E. G. Dalziel
Framed, 13.8 x 9.1 cm
Facing page 88, in The Illustrated Library Edition of Dickens's Works, Christmas Stories, vol. 2.
The 1865 Christmas framed tale Doctor Marigold's Prescriptions contained the introduction and conclusion by Dickens himself, as well as one of the inset stories, "To Be Taken with a Grain of Salt" (since reprinted in Two Ghost Stories as "The Trial for Murder" — and further extraneous material by his staff-writers at All the Year Round as the stories that her adoptive father writes for the deaf-and-dumb child. Thus, the story as it originally appeared on 12 December 1865 was a collaborative effort by his staffers. [Commentary continued below.]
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Scanned image and text by Philip V. Allingham.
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Sophy's books so brought Sophy's self, that I saw her touching face quite plainly, before I dropped off dozing by the fire. This may be a reason why Sophy, with her deaf-and-dumb child in her arms, seemed to stand silent by me all through my nap. I was on the road, off the road, in all sorts of places, North and South and West and East, Winds liked best and winds liked least, Here and there and gone astray, Over the hills and far away, and still she stood silent by me, with her silent child in her arms. Even when I woke with a start, she seemed to vanish, as if she had stood by me in that very place only a single instant before.
I had started at a real sound, and the sound was on the steps of the cart. It was the light hurried tread of a child, coming clambering up. That tread of a child had once been so familiar to me, that for half a moment I believed I was a-going to see a little ghost.
But the touch of a real child was laid upon the outer handle of the door, and the handle turned, and the door opened a little way, and a real child peeped in. A bright little comely girl with large dark eyes.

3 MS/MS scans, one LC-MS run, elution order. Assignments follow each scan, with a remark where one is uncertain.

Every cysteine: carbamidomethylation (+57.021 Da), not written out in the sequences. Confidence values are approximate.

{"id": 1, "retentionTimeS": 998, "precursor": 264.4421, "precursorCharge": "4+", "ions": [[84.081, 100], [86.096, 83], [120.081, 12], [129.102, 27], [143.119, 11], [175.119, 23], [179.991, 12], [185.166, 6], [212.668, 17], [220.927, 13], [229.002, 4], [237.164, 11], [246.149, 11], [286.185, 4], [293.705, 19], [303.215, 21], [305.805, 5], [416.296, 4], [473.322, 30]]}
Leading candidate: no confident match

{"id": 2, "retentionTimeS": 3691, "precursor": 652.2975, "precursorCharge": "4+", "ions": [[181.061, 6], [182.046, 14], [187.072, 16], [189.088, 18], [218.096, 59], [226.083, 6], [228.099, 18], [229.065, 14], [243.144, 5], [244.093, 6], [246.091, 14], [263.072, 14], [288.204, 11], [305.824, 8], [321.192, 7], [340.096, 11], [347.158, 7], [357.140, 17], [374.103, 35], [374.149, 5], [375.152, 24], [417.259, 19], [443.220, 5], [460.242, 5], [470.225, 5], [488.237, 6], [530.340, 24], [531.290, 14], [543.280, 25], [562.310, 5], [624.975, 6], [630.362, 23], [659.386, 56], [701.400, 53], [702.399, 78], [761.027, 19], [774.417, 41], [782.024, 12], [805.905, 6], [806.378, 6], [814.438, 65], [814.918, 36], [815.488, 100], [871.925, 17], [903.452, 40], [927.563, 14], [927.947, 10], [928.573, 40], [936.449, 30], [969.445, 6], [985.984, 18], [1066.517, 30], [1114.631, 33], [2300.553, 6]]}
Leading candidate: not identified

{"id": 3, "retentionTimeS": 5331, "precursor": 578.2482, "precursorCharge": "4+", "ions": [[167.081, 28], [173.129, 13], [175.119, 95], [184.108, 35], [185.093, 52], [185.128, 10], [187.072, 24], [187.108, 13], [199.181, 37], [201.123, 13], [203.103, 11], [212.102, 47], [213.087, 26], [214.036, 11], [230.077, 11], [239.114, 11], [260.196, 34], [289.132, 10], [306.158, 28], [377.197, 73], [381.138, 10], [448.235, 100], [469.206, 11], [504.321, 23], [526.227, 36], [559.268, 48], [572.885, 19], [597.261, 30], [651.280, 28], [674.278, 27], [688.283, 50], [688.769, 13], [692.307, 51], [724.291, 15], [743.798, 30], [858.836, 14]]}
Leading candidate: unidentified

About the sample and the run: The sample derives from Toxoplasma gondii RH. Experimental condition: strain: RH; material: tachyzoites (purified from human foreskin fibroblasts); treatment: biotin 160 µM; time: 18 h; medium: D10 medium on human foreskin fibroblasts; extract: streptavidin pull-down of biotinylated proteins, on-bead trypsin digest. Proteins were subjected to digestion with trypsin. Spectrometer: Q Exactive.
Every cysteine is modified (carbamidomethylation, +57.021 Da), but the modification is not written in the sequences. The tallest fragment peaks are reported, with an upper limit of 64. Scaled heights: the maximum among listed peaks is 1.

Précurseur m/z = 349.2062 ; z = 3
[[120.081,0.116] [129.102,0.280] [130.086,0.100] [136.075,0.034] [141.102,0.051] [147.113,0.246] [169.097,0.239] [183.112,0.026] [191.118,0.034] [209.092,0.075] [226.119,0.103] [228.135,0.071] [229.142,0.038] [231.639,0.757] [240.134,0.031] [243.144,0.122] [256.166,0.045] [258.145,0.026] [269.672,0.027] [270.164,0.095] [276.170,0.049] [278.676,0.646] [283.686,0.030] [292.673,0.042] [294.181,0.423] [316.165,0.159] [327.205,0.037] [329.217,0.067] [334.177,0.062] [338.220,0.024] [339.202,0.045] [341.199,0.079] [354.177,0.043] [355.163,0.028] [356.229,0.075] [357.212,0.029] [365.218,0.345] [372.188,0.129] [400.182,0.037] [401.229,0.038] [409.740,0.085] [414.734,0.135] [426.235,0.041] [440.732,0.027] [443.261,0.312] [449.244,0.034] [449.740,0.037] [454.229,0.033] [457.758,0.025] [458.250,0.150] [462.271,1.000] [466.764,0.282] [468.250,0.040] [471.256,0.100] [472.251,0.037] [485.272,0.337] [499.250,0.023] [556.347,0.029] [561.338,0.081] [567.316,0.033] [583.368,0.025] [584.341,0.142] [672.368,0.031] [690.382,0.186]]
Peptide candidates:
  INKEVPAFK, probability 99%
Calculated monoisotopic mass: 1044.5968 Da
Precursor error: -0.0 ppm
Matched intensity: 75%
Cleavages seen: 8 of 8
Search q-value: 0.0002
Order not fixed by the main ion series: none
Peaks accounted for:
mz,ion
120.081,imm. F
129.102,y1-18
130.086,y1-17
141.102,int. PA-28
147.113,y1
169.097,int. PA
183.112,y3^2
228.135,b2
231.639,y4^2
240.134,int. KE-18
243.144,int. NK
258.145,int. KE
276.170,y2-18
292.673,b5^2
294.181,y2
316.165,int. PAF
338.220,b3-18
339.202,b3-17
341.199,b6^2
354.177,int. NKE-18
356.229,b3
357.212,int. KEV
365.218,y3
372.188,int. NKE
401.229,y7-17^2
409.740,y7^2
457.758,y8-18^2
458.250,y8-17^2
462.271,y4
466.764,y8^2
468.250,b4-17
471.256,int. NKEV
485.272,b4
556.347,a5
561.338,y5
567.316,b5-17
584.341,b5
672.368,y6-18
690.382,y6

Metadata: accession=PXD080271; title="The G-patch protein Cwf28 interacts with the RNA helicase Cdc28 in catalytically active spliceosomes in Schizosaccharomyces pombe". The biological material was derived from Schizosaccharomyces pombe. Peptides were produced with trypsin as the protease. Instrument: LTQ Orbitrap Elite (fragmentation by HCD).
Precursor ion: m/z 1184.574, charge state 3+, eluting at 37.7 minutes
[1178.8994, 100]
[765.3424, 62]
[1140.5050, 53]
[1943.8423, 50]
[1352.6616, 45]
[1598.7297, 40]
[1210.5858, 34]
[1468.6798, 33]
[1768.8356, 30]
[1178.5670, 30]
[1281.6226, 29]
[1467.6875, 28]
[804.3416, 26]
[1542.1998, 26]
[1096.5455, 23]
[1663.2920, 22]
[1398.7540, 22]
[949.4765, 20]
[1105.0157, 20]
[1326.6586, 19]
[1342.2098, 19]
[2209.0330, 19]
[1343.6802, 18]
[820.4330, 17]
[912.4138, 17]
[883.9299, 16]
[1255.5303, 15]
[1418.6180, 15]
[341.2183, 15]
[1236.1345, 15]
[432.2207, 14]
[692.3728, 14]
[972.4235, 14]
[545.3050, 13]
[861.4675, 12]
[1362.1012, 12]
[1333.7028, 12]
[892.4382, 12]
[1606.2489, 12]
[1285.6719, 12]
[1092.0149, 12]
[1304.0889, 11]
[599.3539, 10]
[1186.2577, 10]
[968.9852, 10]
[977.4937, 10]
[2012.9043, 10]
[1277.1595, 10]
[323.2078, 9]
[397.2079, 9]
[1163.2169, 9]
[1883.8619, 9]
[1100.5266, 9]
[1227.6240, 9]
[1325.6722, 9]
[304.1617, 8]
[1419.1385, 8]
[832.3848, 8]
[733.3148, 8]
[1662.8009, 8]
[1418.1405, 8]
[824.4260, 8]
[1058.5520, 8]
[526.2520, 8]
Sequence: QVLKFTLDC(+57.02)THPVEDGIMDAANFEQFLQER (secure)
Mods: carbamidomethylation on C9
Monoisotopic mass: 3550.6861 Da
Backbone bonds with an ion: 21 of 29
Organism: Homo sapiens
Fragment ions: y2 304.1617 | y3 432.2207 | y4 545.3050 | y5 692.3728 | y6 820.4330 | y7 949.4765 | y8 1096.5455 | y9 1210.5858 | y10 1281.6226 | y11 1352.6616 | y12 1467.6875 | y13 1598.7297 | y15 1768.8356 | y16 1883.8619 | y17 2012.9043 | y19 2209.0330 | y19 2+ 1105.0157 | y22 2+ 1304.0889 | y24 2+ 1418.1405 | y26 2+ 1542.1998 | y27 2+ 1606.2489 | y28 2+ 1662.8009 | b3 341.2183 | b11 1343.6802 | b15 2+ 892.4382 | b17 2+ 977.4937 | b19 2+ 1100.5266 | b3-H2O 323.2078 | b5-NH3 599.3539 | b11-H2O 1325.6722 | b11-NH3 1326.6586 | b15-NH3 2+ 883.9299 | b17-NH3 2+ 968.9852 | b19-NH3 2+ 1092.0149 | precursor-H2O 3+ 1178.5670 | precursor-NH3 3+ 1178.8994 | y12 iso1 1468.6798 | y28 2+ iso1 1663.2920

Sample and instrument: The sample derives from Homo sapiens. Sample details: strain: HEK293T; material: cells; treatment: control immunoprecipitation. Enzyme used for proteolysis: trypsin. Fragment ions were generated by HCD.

Looking full at me, the tiny creature took off her mite of a straw hat, and a quantity of dark curls fell about her face. Then she opened her lips, and said in a pretty voice,
"Ah, my God!" I cries out. "She can speak!"
"Yes, dear grandfather. And I am to ask you whether therew was ever any one that I remind you of?
In a moment Sophy was round my neck, as well as the child . . . .[pages 125-126]
The staff-writers who produced five of Doctor Marigold's "prescriptions" are among the least known writers associated with Dickens and his weekly journals. Irish writer Rosa Mulholland (1841-1921) contributed "Not To Be Taken at Bed-Time"; Dickens's son-in-law, the painter and writer Charles Allston Collins, "To Be Taken at the Dinner-Table"; children's writer Hesba Stretton (the pen name of Sarah Smith, 1832-1911), "Not To Be Taken Lightly"; novelist and journalist Walter Thornbury (1828-1876), "To Be Taken in Water"; and Mrs. Gascoyne (probably novelist Caroline Leigh Smith, 1813-1883), "To Be Taken and Tried." Only the three chapters that Dickens contributed appear in the 1868 Illustrated Library Edition, the British and American Household Editions of the 1870s, and the 1910 Charles Dickens Library Edition.